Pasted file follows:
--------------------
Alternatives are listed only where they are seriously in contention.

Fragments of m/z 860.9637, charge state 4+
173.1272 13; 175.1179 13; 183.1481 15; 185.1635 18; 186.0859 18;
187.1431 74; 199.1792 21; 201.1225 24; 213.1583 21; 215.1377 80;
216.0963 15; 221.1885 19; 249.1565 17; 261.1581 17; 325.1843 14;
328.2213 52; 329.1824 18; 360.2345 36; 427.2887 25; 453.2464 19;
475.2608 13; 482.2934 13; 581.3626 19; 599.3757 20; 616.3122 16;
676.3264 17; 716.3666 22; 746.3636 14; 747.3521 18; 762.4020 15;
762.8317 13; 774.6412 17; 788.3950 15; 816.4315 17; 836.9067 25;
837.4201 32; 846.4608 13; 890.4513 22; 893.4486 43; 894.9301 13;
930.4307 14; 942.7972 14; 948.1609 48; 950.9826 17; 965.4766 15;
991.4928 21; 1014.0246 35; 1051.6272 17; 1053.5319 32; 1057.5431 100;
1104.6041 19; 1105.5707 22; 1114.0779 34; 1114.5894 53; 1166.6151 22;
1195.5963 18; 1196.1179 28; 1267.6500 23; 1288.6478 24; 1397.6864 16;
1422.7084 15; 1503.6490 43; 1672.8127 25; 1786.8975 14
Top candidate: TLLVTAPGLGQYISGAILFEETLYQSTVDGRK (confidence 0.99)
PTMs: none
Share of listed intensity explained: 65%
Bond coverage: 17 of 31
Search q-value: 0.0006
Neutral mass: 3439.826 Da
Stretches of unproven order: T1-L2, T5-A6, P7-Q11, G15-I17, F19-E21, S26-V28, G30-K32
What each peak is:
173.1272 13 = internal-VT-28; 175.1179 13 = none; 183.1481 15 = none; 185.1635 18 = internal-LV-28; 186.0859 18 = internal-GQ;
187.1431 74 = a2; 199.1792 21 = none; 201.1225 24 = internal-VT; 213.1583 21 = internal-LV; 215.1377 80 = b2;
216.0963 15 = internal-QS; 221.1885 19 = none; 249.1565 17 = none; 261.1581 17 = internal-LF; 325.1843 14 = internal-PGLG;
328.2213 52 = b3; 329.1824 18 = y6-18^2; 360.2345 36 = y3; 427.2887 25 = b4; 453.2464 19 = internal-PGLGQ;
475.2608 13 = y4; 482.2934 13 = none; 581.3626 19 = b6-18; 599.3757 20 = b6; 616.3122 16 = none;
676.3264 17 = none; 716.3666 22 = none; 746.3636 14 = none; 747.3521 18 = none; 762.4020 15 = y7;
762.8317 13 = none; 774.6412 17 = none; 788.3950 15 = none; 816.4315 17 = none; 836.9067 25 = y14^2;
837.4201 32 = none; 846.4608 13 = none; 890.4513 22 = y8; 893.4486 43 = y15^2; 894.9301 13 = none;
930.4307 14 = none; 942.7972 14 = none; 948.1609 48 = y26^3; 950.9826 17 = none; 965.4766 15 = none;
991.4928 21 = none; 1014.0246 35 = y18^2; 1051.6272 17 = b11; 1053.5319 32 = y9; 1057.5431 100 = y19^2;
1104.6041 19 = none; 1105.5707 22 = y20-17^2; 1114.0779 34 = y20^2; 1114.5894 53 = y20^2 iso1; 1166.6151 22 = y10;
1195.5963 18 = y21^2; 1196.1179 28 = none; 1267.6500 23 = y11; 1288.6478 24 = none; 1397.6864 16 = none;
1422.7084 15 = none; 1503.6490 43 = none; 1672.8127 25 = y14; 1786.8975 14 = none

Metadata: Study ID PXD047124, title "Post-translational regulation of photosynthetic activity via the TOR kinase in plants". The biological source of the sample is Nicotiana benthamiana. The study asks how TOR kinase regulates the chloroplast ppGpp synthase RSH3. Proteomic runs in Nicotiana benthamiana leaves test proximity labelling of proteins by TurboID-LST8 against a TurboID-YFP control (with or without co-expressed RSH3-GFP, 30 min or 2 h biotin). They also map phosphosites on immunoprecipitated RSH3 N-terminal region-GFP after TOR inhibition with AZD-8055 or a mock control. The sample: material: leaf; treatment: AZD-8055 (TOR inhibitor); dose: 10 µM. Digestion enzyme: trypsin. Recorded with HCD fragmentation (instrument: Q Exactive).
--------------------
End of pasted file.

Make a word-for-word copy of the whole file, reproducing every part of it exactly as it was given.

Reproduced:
Alternatives are listed only where they are seriously in contention.

Fragments of m/z 860.9637, charge state 4+
173.1272 13; 175.1179 13; 183.1481 15; 185.1635 18; 186.0859 18;
187.1431 74; 199.1792 21; 201.1225 24; 213.1583 21; 215.1377 80;
216.0963 15; 221.1885 19; 249.1565 17; 261.1581 17; 325.1843 14;
328.2213 52; 329.1824 18; 360.2345 36; 427.2887 25; 453.2464 19;
475.2608 13; 482.2934 13; 581.3626 19; 599.3757 20; 616.3122 16;
676.3264 17; 716.3666 22; 746.3636 14; 747.3521 18; 762.4020 15;
762.8317 13; 774.6412 17; 788.3950 15; 816.4315 17; 836.9067 25;
837.4201 32; 846.4608 13; 890.4513 22; 893.4486 43; 894.9301 13;
930.4307 14; 942.7972 14; 948.1609 48; 950.9826 17; 965.4766 15;
991.4928 21; 1014.0246 35; 1051.6272 17; 1053.5319 32; 1057.5431 100;
1104.6041 19; 1105.5707 22; 1114.0779 34; 1114.5894 53; 1166.6151 22;
1195.5963 18; 1196.1179 28; 1267.6500 23; 1288.6478 24; 1397.6864 16;
1422.7084 15; 1503.6490 43; 1672.8127 25; 1786.8975 14
Top candidate: TLLVTAPGLGQYISGAILFEETLYQSTVDGRK (confidence 0.99)
PTMs: none
Share of listed intensity explained: 65%
Bond coverage: 17 of 31
Search q-value: 0.0006
Neutral mass: 3439.826 Da
Stretches of unproven order: T1-L2, T5-A6, P7-Q11, G15-I17, F19-E21, S26-V28, G30-K32
What each peak is:
173.1272 13 = internal-VT-28; 175.1179 13 = none; 183.1481 15 = none; 185.1635 18 = internal-LV-28; 186.0859 18 = internal-GQ;
187.1431 74 = a2; 199.1792 21 = none; 201.1225 24 = internal-VT; 213.1583 21 = internal-LV; 215.1377 80 = b2;
216.0963 15 = internal-QS; 221.1885 19 = none; 249.1565 17 = none; 261.1581 17 = internal-LF; 325.1843 14 = internal-PGLG;
328.2213 52 = b3; 329.1824 18 = y6-18^2; 360.2345 36 = y3; 427.2887 25 = b4; 453.2464 19 = internal-PGLGQ;
475.2608 13 = y4; 482.2934 13 = none; 581.3626 19 = b6-18; 599.3757 20 = b6; 616.3122 16 = none;
676.3264 17 = none; 716.3666 22 = none; 746.3636 14 = none; 747.3521 18 = none; 762.4020 15 = y7;
762.8317 13 = none; 774.6412 17 = none; 788.3950 15 = none; 816.4315 17 = none; 836.9067 25 = y14^2;
837.4201 32 = none; 846.4608 13 = none; 890.4513 22 = y8; 893.4486 43 = y15^2; 894.9301 13 = none;
930.4307 14 = none; 942.7972 14 = none; 948.1609 48 = y26^3; 950.9826 17 = none; 965.4766 15 = none;
991.4928 21 = none; 1014.0246 35 = y18^2; 1051.6272 17 = b11; 1053.5319 32 = y9; 1057.5431 100 = y19^2;
1104.6041 19 = none; 1105.5707 22 = y20-17^2; 1114.0779 34 = y20^2; 1114.5894 53 = y20^2 iso1; 1166.6151 22 = y10;
1195.5963 18 = y21^2; 1196.1179 28 = none; 1267.6500 23 = y11; 1288.6478 24 = none; 1397.6864 16 = none;
1422.7084 15 = none; 1503.6490 43 = none; 1672.8127 25 = y14; 1786.8975 14 = none

Metadata: Study ID PXD047124, title "Post-translational regulation of photosynthetic activity via the TOR kinase in plants". The biological source of the sample is Nicotiana benthamiana. The study asks how TOR kinase regulates the chloroplast ppGpp synthase RSH3. Proteomic runs in Nicotiana benthamiana leaves test proximity labelling of proteins by TurboID-LST8 against a TurboID-YFP control (with or without co-expressed RSH3-GFP, 30 min or 2 h biotin). They also map phosphosites on immunoprecipitated RSH3 N-terminal region-GFP after TOR inhibition with AZD-8055 or a mock control. The sample: material: leaf; treatment: AZD-8055 (TOR inhibitor); dose: 10 µM. Digestion enzyme: trypsin. Recorded with HCD fragmentation (instrument: Q Exactive).